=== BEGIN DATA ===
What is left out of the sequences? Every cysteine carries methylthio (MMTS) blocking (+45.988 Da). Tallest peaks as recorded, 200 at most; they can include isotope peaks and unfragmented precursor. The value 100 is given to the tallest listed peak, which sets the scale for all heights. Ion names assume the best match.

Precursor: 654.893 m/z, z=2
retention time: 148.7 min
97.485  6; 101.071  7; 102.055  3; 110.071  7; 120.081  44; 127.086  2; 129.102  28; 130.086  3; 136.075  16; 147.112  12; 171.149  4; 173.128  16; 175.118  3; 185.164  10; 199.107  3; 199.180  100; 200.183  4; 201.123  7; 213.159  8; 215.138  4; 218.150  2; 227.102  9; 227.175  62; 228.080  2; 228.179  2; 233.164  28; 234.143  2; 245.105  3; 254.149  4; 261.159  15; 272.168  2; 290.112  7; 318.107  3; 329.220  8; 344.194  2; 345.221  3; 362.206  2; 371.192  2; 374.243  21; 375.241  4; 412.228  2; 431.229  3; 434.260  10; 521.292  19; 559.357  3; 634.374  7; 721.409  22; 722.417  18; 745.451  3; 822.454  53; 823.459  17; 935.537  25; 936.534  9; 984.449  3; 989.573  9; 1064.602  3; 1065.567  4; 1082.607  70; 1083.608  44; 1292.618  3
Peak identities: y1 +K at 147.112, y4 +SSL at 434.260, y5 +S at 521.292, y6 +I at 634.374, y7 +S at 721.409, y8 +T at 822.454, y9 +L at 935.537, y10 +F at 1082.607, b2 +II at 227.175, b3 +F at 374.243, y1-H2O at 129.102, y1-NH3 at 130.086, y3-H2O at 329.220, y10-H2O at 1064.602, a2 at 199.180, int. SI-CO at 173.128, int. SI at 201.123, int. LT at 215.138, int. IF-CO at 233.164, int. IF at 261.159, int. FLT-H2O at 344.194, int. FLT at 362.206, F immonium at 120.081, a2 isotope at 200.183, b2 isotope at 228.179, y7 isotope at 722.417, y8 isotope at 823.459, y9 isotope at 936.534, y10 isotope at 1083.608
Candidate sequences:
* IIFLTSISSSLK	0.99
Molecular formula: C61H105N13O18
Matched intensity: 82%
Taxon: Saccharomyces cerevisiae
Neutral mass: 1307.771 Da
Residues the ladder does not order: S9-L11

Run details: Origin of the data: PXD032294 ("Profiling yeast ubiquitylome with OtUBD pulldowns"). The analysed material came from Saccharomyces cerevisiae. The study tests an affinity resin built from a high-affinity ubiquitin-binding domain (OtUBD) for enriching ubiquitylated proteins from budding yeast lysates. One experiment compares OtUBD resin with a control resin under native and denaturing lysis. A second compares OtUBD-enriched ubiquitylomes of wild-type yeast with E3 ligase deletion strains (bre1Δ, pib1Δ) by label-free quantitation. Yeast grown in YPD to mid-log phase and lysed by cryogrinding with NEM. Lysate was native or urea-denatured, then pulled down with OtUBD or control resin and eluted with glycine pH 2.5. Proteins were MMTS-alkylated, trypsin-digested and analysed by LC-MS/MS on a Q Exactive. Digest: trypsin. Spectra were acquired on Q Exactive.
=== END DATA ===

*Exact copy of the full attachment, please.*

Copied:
What is left out of the sequences? Every cysteine carries methylthio (MMTS) blocking (+45.988 Da). Tallest peaks as recorded, 200 at most; they can include isotope peaks and unfragmented precursor. The value 100 is given to the tallest listed peak, which sets the scale for all heights. Ion names assume the best match.

Precursor: 654.893 m/z, z=2
retention time: 148.7 min
97.485  6; 101.071  7; 102.055  3; 110.071  7; 120.081  44; 127.086  2; 129.102  28; 130.086  3; 136.075  16; 147.112  12; 171.149  4; 173.128  16; 175.118  3; 185.164  10; 199.107  3; 199.180  100; 200.183  4; 201.123  7; 213.159  8; 215.138  4; 218.150  2; 227.102  9; 227.175  62; 228.080  2; 228.179  2; 233.164  28; 234.143  2; 245.105  3; 254.149  4; 261.159  15; 272.168  2; 290.112  7; 318.107  3; 329.220  8; 344.194  2; 345.221  3; 362.206  2; 371.192  2; 374.243  21; 375.241  4; 412.228  2; 431.229  3; 434.260  10; 521.292  19; 559.357  3; 634.374  7; 721.409  22; 722.417  18; 745.451  3; 822.454  53; 823.459  17; 935.537  25; 936.534  9; 984.449  3; 989.573  9; 1064.602  3; 1065.567  4; 1082.607  70; 1083.608  44; 1292.618  3
Peak identities: y1 +K at 147.112, y4 +SSL at 434.260, y5 +S at 521.292, y6 +I at 634.374, y7 +S at 721.409, y8 +T at 822.454, y9 +L at 935.537, y10 +F at 1082.607, b2 +II at 227.175, b3 +F at 374.243, y1-H2O at 129.102, y1-NH3 at 130.086, y3-H2O at 329.220, y10-H2O at 1064.602, a2 at 199.180, int. SI-CO at 173.128, int. SI at 201.123, int. LT at 215.138, int. IF-CO at 233.164, int. IF at 261.159, int. FLT-H2O at 344.194, int. FLT at 362.206, F immonium at 120.081, a2 isotope at 200.183, b2 isotope at 228.179, y7 isotope at 722.417, y8 isotope at 823.459, y9 isotope at 936.534, y10 isotope at 1083.608
Candidate sequences:
* IIFLTSISSSLK	0.99
Molecular formula: C61H105N13O18
Matched intensity: 82%
Taxon: Saccharomyces cerevisiae
Neutral mass: 1307.771 Da
Residues the ladder does not order: S9-L11

Run details: Origin of the data: PXD032294 ("Profiling yeast ubiquitylome with OtUBD pulldowns"). The analysed material came from Saccharomyces cerevisiae. The study tests an affinity resin built from a high-affinity ubiquitin-binding domain (OtUBD) for enriching ubiquitylated proteins from budding yeast lysates. One experiment compares OtUBD resin with a control resin under native and denaturing lysis. A second compares OtUBD-enriched ubiquitylomes of wild-type yeast with E3 ligase deletion strains (bre1Δ, pib1Δ) by label-free quantitation. Yeast grown in YPD to mid-log phase and lysed by cryogrinding with NEM. Lysate was native or urea-denatured, then pulled down with OtUBD or control resin and eluted with glycine pH 2.5. Proteins were MMTS-alkylated, trypsin-digested and analysed by LC-MS/MS on a Q Exactive. Digest: trypsin. Spectra were acquired on Q Exactive.